Let’s Assume That the Dodgers Have Interest in Cuban Shortstop Aledmys Diaz

When the Dodgers won the bidding for Cuban outfielder Yasiel Puig and Korean pitcher Hyun-jin Ryu in 2012, the immediate reactions were of excitement — after all, it was beyond thrilling to see the formerly cheapskate team start flexing that new financial muscle to outspend other interested clubs and start rebuilding a formerly barren international talent pipeline.

Of course, the second reaction was usually, “great! Wait, who?” Only the most hardcore fans had ever even heard of either more than a few days prior to their signing, and so we all found ourselves in a bit of a scramble to learn as much as we could about just who it was the Dodgers had committed so many millions to.

Today, we’re going to try to get out ahead of that issue with the latest hot import, this time with Cuban shortstop Aledmys Diaz. I have absolutely no idea if the Dodgers are in on him, but MLB.com’s Jesse Sanchez reports that at least ten teams have shown interest in Diaz, so let’s be honest with ourselves: yes, the Dodgers are interested. Just in case it’s not clear, I say that because the Dodgers are in on everyone, not because I really know for sure.

What makes Diaz especially interesting is that like Puig (who signed in the final days of the old CBA) and Ryu (who was posted by his Korean team), he isn’t subject to the restrictive international budget limits imposed by the new CBA. That’s because he turned 23 earlier this month and had played at least three years in Cuba before leaving, and that makes him a true free agent. Whether you consider that a “loophole” or an “opportunity” is a matter of opinion; all that matters is that means the Dodgers (or any other team) could offer him as much as they want, and if the Dodgers really want him, we all know they won’t be outspent.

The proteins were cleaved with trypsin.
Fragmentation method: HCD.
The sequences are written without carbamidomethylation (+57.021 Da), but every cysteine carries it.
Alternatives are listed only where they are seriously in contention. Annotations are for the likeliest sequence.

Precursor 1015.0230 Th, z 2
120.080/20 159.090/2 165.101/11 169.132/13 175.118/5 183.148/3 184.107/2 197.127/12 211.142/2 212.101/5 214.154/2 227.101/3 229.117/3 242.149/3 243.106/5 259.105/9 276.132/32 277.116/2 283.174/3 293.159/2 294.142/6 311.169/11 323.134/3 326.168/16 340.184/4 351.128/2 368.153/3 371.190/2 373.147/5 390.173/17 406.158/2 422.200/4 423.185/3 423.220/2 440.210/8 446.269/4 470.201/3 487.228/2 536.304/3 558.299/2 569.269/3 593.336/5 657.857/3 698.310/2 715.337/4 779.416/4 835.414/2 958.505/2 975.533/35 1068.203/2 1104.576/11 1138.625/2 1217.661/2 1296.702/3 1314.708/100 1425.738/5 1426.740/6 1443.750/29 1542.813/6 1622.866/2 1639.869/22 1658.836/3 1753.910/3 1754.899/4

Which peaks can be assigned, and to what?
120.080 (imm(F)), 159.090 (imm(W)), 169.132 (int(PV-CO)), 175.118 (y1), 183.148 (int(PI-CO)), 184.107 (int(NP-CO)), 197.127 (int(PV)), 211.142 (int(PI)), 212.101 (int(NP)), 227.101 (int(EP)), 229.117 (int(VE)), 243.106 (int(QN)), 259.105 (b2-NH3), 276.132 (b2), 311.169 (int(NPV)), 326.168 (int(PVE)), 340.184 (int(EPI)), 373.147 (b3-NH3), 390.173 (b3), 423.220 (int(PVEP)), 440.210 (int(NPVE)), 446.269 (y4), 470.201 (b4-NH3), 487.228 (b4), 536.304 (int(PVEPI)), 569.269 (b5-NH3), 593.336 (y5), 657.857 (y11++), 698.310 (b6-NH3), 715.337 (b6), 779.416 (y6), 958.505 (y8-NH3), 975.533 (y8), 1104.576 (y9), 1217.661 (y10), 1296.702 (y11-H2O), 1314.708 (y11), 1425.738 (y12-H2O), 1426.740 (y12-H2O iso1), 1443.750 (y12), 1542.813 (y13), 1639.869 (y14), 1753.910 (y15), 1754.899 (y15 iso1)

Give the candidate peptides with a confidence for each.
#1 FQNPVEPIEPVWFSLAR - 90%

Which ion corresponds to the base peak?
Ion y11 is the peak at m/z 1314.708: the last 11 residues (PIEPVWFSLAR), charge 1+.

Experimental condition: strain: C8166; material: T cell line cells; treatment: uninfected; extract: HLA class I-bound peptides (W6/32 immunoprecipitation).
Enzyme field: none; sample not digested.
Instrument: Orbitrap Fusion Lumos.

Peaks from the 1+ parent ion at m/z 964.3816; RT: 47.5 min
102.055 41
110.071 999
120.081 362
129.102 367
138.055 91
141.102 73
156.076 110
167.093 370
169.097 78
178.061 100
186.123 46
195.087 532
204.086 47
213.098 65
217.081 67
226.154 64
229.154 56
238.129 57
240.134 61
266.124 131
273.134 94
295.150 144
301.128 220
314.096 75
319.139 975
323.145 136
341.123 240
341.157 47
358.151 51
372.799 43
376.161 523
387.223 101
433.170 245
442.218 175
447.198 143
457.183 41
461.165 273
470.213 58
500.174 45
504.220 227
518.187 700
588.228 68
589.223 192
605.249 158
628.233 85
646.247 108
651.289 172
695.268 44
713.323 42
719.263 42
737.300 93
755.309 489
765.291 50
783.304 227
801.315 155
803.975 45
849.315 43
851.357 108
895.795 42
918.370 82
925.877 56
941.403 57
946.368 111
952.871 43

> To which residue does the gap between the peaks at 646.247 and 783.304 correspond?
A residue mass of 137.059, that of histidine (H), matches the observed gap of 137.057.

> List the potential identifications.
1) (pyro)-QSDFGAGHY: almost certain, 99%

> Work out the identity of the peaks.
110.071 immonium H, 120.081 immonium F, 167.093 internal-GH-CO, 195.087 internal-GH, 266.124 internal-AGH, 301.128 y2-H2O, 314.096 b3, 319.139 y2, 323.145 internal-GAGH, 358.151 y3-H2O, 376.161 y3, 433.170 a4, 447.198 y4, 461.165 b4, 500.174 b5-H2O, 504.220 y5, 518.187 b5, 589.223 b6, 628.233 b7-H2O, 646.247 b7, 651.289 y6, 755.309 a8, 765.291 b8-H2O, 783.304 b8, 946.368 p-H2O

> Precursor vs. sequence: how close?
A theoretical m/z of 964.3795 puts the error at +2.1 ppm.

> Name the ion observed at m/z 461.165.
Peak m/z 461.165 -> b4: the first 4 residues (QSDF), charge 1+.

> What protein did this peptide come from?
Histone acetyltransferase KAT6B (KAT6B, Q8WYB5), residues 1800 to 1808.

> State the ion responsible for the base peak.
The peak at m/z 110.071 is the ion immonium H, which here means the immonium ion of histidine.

So should they want him? The easy answer is “yes”, because as Chris Jackson showed us recently, the Dodger system depth at shortstop is just beyond barren, assuming that Corey Seager is still going to end up at third base some day.

But obviously having a hole isn’t the same thing as Diaz being the right guy to fill said hole, and as you’d expect, scouting reports from Cuba are sparse and difficult to trust. Sanchez, back in November, described Diaz thusly:

Known for his ability to hit for power and average, Diaz is considered an average runner with an above-average arm.

What’s helpful here is that since Diaz is able to sign with every team, we’ve had a bunch of team bloggers poking around asking the same question for their clubs, so let’s borrow a bit of their research here to flesh out the picture a little further.

Viva el Birdos:

Luckily, we do have a little more to go on. Clay Davenport, a major part of Baseball Prospectus back when all of us were reading Moneyball in hardcover, uploaded a decade of Cuban League stats last year just in time for Cespedes-mania, with Diaz among them. After I grabbed Diaz’s 2012 stats from this very Google-Translate-able fansite, I was left with these four half-seasons to go on:

2008-09 276 94 20 2 5 25 31 39 .341 .401 .482
2009-10 262 74 8 2 3 20 28 32 .282 .349 .363
2010-11 282 83 16 1 7 58 23 45 .294 .437 .433
2011-12 270 85 10 2 12 36 25 49 .315 .404 .500
08-12 1090 336 54 7 27 139 107 165 .308 .401 .444

So what we seem to have there is a a guy with good on-base skills and and some amount of power; while 12 homers may not seem like much last year, note his number of at-bats in the shortened Cuban season.

As for his defense, well, who knows, but here’s Diaz in some horrible orange uniforms showing off his arm:

It’s difficult if not impossible to guess what he might sign for; two recent Cuban shortstops each received four year deals — $8.5m for Jose Iglesias with Boston and $10m for Adeiny Hechavarria in Toronto — though they’re both almost exactly the same age as Diaz is now, meaning they signed when they were younger and further away from the bigs. (From what I can tell, Diaz is thought to be not all that far away from being MLB-ready, but would still need some time to acclimate in the minors, so no, he’s not going to be the guy who prevents us from having Hanley Ramirez at shortstop on Opening Day.)

As it often does in these situations, we’re left in a position where we have to trust the best judgement of the team when it comes to bidding — or not bidding — on a player like Diaz, just because we have no idea what to make of him. There’s really no way any of us can have an informed opinion at this point, other than to think he’s worth paying attention to simply because other teams are.

The next step is a showcase near the end of the month that was originally to have taken place a few weeks ago. I can’t say for sure the Dodgers will be in attendance, but… yeah, they’ll be there. And if they like what they see, it’s not going to be money or budget limits that prevents them from adding more international talent to an organization that sorely needs it.